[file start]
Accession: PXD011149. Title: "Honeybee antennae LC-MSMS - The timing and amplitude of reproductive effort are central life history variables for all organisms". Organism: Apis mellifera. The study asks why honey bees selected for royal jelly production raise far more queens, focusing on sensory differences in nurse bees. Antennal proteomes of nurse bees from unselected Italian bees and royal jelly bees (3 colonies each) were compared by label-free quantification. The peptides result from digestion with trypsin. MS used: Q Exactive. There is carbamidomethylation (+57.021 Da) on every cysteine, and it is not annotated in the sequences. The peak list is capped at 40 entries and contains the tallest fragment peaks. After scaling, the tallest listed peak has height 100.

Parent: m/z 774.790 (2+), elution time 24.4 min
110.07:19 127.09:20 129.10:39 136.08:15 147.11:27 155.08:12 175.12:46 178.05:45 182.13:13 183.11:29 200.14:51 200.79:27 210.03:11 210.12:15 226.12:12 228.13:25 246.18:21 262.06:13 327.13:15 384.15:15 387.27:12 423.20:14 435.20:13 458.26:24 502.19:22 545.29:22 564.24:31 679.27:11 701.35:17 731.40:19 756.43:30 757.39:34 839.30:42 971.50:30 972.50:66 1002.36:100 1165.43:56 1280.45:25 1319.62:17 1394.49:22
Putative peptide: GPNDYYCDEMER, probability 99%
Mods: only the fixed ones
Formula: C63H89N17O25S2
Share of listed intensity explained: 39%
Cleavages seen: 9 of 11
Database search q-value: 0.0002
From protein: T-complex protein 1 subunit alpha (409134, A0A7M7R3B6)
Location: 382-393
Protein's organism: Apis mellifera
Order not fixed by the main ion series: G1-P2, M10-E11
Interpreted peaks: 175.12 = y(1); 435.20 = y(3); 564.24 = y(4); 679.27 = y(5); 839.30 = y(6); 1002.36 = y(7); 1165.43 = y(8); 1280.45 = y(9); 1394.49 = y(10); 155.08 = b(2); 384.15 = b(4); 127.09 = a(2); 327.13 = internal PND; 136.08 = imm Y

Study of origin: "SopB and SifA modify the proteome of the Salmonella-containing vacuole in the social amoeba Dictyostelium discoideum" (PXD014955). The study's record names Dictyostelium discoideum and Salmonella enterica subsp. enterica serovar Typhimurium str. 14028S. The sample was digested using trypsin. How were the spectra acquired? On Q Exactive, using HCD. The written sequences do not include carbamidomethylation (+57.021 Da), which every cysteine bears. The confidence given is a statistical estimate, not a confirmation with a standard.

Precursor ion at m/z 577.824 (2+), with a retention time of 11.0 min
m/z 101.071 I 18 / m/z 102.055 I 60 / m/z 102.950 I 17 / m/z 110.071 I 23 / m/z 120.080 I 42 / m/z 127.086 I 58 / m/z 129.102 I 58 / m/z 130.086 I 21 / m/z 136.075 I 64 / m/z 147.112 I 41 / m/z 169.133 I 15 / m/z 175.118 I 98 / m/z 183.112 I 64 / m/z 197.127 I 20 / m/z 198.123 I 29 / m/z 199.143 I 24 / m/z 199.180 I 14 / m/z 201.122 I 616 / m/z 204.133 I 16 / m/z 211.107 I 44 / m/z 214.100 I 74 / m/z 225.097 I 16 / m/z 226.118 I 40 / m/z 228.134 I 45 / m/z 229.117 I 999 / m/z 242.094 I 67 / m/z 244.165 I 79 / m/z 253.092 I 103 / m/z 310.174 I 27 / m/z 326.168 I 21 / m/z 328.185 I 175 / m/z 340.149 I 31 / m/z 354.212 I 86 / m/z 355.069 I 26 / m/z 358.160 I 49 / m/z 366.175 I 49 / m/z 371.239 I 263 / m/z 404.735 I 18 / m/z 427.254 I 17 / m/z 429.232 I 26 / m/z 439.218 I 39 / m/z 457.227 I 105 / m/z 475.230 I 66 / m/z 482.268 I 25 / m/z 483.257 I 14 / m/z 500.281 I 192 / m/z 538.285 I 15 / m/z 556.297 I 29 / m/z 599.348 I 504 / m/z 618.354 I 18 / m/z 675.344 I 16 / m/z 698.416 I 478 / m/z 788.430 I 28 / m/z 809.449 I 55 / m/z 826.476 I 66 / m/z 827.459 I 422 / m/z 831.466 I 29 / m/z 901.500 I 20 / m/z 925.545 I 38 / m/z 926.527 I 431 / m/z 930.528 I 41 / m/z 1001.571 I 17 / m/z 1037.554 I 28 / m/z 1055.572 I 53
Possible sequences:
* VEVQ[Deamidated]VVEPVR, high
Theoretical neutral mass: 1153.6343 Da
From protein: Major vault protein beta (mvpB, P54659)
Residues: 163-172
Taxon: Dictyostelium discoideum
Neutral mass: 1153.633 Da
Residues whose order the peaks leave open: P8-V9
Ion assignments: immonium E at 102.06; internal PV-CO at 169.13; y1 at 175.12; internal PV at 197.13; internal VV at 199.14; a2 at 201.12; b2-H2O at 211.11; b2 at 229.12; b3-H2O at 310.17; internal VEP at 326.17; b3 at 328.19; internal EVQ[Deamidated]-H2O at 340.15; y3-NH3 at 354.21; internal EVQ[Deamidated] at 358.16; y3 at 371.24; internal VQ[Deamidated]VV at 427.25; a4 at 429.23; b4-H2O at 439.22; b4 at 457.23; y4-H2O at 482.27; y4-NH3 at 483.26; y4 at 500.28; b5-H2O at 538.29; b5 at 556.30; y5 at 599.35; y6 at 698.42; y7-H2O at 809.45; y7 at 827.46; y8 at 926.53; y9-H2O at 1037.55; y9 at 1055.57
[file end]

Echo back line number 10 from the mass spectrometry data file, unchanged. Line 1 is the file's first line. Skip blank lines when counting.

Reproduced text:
From protein: T-complex protein 1 subunit alpha (409134, A0A7M7R3B6)